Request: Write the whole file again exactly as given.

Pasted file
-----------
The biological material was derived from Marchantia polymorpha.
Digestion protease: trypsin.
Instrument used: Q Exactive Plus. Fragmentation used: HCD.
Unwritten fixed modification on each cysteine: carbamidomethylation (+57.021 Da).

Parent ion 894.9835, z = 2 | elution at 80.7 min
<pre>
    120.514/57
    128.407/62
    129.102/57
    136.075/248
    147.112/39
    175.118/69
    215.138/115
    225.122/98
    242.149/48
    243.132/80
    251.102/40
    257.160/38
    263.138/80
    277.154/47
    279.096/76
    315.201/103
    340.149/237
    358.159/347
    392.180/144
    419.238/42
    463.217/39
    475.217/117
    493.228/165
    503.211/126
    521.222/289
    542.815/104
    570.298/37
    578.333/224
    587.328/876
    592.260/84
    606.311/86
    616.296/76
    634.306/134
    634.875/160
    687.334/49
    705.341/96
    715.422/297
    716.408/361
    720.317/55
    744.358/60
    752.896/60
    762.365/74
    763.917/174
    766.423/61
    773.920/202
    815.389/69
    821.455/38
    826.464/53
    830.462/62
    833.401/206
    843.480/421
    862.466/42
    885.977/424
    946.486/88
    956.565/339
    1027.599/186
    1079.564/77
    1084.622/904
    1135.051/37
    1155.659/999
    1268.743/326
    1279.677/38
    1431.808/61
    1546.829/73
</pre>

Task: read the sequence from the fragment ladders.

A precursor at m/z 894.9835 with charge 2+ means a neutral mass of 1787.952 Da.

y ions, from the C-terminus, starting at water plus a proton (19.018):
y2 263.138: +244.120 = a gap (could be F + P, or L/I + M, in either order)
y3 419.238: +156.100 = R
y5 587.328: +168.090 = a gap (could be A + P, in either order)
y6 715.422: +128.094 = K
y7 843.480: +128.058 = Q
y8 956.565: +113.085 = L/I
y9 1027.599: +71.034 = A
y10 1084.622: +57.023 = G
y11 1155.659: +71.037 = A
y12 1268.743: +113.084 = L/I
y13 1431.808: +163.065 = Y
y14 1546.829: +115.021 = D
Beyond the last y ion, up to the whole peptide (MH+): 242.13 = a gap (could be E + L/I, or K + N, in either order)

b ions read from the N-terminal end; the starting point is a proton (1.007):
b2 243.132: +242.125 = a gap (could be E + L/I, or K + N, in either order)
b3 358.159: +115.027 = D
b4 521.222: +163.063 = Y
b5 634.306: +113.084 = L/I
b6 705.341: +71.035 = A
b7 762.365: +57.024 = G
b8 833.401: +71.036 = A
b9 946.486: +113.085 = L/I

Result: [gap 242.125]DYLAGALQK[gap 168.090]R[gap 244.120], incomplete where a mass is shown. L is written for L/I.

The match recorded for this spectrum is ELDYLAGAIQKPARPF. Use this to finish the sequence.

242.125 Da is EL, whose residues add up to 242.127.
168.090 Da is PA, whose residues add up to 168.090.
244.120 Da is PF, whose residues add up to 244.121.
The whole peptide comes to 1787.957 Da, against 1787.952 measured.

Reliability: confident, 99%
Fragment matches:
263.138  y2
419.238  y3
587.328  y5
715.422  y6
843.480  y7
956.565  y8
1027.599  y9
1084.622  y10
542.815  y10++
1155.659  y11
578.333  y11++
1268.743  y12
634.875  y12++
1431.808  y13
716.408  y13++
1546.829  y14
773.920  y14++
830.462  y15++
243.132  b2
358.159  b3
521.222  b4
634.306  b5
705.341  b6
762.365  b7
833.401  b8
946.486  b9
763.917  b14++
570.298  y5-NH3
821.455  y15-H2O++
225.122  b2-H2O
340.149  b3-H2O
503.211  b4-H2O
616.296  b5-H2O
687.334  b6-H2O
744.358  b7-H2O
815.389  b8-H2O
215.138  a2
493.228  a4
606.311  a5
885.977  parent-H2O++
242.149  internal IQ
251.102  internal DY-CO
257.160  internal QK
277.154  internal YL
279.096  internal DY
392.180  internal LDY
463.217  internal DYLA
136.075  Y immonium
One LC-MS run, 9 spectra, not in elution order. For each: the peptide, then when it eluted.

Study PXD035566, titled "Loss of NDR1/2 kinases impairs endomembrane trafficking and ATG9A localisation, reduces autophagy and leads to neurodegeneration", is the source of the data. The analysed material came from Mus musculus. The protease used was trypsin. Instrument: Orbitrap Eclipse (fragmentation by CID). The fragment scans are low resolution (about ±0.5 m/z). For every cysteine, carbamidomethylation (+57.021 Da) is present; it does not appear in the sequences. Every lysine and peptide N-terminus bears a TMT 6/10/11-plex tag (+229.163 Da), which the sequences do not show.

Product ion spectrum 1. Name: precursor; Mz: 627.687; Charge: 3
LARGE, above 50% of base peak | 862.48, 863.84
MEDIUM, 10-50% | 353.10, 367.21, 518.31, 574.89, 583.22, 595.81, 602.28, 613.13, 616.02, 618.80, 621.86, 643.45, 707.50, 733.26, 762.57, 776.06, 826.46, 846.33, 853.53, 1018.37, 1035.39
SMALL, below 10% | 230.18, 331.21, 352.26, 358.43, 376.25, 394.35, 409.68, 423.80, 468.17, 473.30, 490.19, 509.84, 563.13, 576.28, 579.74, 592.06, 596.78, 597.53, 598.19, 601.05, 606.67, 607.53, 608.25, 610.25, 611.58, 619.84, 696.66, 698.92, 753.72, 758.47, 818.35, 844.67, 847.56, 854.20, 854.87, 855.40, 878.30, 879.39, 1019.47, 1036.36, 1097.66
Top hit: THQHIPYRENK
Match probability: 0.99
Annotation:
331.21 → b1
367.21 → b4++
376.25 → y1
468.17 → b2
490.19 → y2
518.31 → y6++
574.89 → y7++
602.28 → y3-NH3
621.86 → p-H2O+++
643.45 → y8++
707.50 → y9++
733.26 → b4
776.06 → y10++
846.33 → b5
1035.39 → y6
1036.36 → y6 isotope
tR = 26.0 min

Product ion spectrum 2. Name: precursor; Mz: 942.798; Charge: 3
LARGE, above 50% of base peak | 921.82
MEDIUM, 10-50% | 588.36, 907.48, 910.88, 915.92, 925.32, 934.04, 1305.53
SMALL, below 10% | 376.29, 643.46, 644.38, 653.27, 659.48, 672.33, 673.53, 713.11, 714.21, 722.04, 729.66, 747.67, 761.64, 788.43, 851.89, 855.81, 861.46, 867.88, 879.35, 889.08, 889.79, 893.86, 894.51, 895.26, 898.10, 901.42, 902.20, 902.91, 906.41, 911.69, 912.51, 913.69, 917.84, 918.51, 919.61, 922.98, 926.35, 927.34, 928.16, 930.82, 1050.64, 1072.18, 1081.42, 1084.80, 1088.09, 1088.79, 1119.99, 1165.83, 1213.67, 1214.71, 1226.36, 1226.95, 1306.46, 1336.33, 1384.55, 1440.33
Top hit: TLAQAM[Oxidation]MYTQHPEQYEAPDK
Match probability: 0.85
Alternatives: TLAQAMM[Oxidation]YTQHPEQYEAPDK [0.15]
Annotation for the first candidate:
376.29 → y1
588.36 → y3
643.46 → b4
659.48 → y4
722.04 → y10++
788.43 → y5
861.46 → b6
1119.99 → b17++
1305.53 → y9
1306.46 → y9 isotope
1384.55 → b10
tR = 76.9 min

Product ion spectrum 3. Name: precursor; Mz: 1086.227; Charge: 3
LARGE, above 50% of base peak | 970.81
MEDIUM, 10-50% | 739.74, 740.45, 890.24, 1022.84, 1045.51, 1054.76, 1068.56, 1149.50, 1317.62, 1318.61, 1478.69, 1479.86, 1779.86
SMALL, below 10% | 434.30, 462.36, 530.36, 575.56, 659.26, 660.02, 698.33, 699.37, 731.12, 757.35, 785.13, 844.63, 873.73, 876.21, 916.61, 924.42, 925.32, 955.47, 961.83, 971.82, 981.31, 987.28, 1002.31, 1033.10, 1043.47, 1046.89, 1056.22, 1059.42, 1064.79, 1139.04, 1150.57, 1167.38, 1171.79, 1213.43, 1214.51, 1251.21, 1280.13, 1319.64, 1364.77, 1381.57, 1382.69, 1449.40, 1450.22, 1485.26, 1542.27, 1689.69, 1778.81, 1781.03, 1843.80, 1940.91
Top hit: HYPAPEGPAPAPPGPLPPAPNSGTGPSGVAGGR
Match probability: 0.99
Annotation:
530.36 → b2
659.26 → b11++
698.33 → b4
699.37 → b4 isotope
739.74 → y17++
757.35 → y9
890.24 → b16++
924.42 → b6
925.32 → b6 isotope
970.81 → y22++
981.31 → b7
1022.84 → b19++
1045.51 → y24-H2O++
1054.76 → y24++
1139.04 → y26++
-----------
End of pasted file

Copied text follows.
The biological material was derived from Marchantia polymorpha.
Digestion protease: trypsin.
Instrument used: Q Exactive Plus. Fragmentation used: HCD.
Unwritten fixed modification on each cysteine: carbamidomethylation (+57.021 Da).

Parent ion 894.9835, z = 2 | elution at 80.7 min
<pre>
    120.514/57
    128.407/62
    129.102/57
    136.075/248
    147.112/39
    175.118/69
    215.138/115
    225.122/98
    242.149/48
    243.132/80
    251.102/40
    257.160/38
    263.138/80
    277.154/47
    279.096/76
    315.201/103
    340.149/237
    358.159/347
    392.180/144
    419.238/42
    463.217/39
    475.217/117
    493.228/165
    503.211/126
    521.222/289
    542.815/104
    570.298/37
    578.333/224
    587.328/876
    592.260/84
    606.311/86
    616.296/76
    634.306/134
    634.875/160
    687.334/49
    705.341/96
    715.422/297
    716.408/361
    720.317/55
    744.358/60
    752.896/60
    762.365/74
    763.917/174
    766.423/61
    773.920/202
    815.389/69
    821.455/38
    826.464/53
    830.462/62
    833.401/206
    843.480/421
    862.466/42
    885.977/424
    946.486/88
    956.565/339
    1027.599/186
    1079.564/77
    1084.622/904
    1135.051/37
    1155.659/999
    1268.743/326
    1279.677/38
    1431.808/61
    1546.829/73
</pre>

Task: read the sequence from the fragment ladders.

A precursor at m/z 894.9835 with charge 2+ means a neutral mass of 1787.952 Da.

y ions, from the C-terminus, starting at water plus a proton (19.018):
y2 263.138: +244.120 = a gap (could be F + P, or L/I + M, in either order)
y3 419.238: +156.100 = R
y5 587.328: +168.090 = a gap (could be A + P, in either order)
y6 715.422: +128.094 = K
y7 843.480: +128.058 = Q
y8 956.565: +113.085 = L/I
y9 1027.599: +71.034 = A
y10 1084.622: +57.023 = G
y11 1155.659: +71.037 = A
y12 1268.743: +113.084 = L/I
y13 1431.808: +163.065 = Y
y14 1546.829: +115.021 = D
Beyond the last y ion, up to the whole peptide (MH+): 242.13 = a gap (could be E + L/I, or K + N, in either order)

b ions read from the N-terminal end; the starting point is a proton (1.007):
b2 243.132: +242.125 = a gap (could be E + L/I, or K + N, in either order)
b3 358.159: +115.027 = D
b4 521.222: +163.063 = Y
b5 634.306: +113.084 = L/I
b6 705.341: +71.035 = A
b7 762.365: +57.024 = G
b8 833.401: +71.036 = A
b9 946.486: +113.085 = L/I

Result: [gap 242.125]DYLAGALQK[gap 168.090]R[gap 244.120], incomplete where a mass is shown. L is written for L/I.

The match recorded for this spectrum is ELDYLAGAIQKPARPF. Use this to finish the sequence.

242.125 Da is EL, whose residues add up to 242.127.
168.090 Da is PA, whose residues add up to 168.090.
244.120 Da is PF, whose residues add up to 244.121.
The whole peptide comes to 1787.957 Da, against 1787.952 measured.

Reliability: confident, 99%
Fragment matches:
263.138  y2
419.238  y3
587.328  y5
715.422  y6
843.480  y7
956.565  y8
1027.599  y9
1084.622  y10
542.815  y10++
1155.659  y11
578.333  y11++
1268.743  y12
634.875  y12++
1431.808  y13
716.408  y13++
1546.829  y14
773.920  y14++
830.462  y15++
243.132  b2
358.159  b3
521.222  b4
634.306  b5
705.341  b6
762.365  b7
833.401  b8
946.486  b9
763.917  b14++
570.298  y5-NH3
821.455  y15-H2O++
225.122  b2-H2O
340.149  b3-H2O
503.211  b4-H2O
616.296  b5-H2O
687.334  b6-H2O
744.358  b7-H2O
815.389  b8-H2O
215.138  a2
493.228  a4
606.311  a5
885.977  parent-H2O++
242.149  internal IQ
251.102  internal DY-CO
257.160  internal QK
277.154  internal YL
279.096  internal DY
392.180  internal LDY
463.217  internal DYLA
136.075  Y immonium
One LC-MS run, 9 spectra, not in elution order. For each: the peptide, then when it eluted.

Study PXD035566, titled "Loss of NDR1/2 kinases impairs endomembrane trafficking and ATG9A localisation, reduces autophagy and leads to neurodegeneration", is the source of the data. The analysed material came from Mus musculus. The protease used was trypsin. Instrument: Orbitrap Eclipse (fragmentation by CID). The fragment scans are low resolution (about ±0.5 m/z). For every cysteine, carbamidomethylation (+57.021 Da) is present; it does not appear in the sequences. Every lysine and peptide N-terminus bears a TMT 6/10/11-plex tag (+229.163 Da), which the sequences do not show.

Product ion spectrum 1. Name: precursor; Mz: 627.687; Charge: 3
LARGE, above 50% of base peak | 862.48, 863.84
MEDIUM, 10-50% | 353.10, 367.21, 518.31, 574.89, 583.22, 595.81, 602.28, 613.13, 616.02, 618.80, 621.86, 643.45, 707.50, 733.26, 762.57, 776.06, 826.46, 846.33, 853.53, 1018.37, 1035.39
SMALL, below 10% | 230.18, 331.21, 352.26, 358.43, 376.25, 394.35, 409.68, 423.80, 468.17, 473.30, 490.19, 509.84, 563.13, 576.28, 579.74, 592.06, 596.78, 597.53, 598.19, 601.05, 606.67, 607.53, 608.25, 610.25, 611.58, 619.84, 696.66, 698.92, 753.72, 758.47, 818.35, 844.67, 847.56, 854.20, 854.87, 855.40, 878.30, 879.39, 1019.47, 1036.36, 1097.66
Top hit: THQHIPYRENK
Match probability: 0.99
Annotation:
331.21 → b1
367.21 → b4++
376.25 → y1
468.17 → b2
490.19 → y2
518.31 → y6++
574.89 → y7++
602.28 → y3-NH3
621.86 → p-H2O+++
643.45 → y8++
707.50 → y9++
733.26 → b4
776.06 → y10++
846.33 → b5
1035.39 → y6
1036.36 → y6 isotope
tR = 26.0 min

Product ion spectrum 2. Name: precursor; Mz: 942.798; Charge: 3
LARGE, above 50% of base peak | 921.82
MEDIUM, 10-50% | 588.36, 907.48, 910.88, 915.92, 925.32, 934.04, 1305.53
SMALL, below 10% | 376.29, 643.46, 644.38, 653.27, 659.48, 672.33, 673.53, 713.11, 714.21, 722.04, 729.66, 747.67, 761.64, 788.43, 851.89, 855.81, 861.46, 867.88, 879.35, 889.08, 889.79, 893.86, 894.51, 895.26, 898.10, 901.42, 902.20, 902.91, 906.41, 911.69, 912.51, 913.69, 917.84, 918.51, 919.61, 922.98, 926.35, 927.34, 928.16, 930.82, 1050.64, 1072.18, 1081.42, 1084.80, 1088.09, 1088.79, 1119.99, 1165.83, 1213.67, 1214.71, 1226.36, 1226.95, 1306.46, 1336.33, 1384.55, 1440.33
Top hit: TLAQAM[Oxidation]MYTQHPEQYEAPDK
Match probability: 0.85
Alternatives: TLAQAMM[Oxidation]YTQHPEQYEAPDK [0.15]
Annotation for the first candidate:
376.29 → y1
588.36 → y3
643.46 → b4
659.48 → y4
722.04 → y10++
788.43 → y5
861.46 → b6
1119.99 → b17++
1305.53 → y9
1306.46 → y9 isotope
1384.55 → b10
tR = 76.9 min

Product ion spectrum 3. Name: precursor; Mz: 1086.227; Charge: 3
LARGE, above 50% of base peak | 970.81
MEDIUM, 10-50% | 739.74, 740.45, 890.24, 1022.84, 1045.51, 1054.76, 1068.56, 1149.50, 1317.62, 1318.61, 1478.69, 1479.86, 1779.86
SMALL, below 10% | 434.30, 462.36, 530.36, 575.56, 659.26, 660.02, 698.33, 699.37, 731.12, 757.35, 785.13, 844.63, 873.73, 876.21, 916.61, 924.42, 925.32, 955.47, 961.83, 971.82, 981.31, 987.28, 1002.31, 1033.10, 1043.47, 1046.89, 1056.22, 1059.42, 1064.79, 1139.04, 1150.57, 1167.38, 1171.79, 1213.43, 1214.51, 1251.21, 1280.13, 1319.64, 1364.77, 1381.57, 1382.69, 1449.40, 1450.22, 1485.26, 1542.27, 1689.69, 1778.81, 1781.03, 1843.80, 1940.91
Top hit: HYPAPEGPAPAPPGPLPPAPNSGTGPSGVAGGR
Match probability: 0.99
Annotation:
530.36 → b2
659.26 → b11++
698.33 → b4
699.37 → b4 isotope
739.74 → y17++
757.35 → y9
890.24 → b16++
924.42 → b6
925.32 → b6 isotope
970.81 → y22++
981.31 → b7
1022.84 → b19++
1045.51 → y24-H2O++
1054.76 → y24++
1139.04 → y26++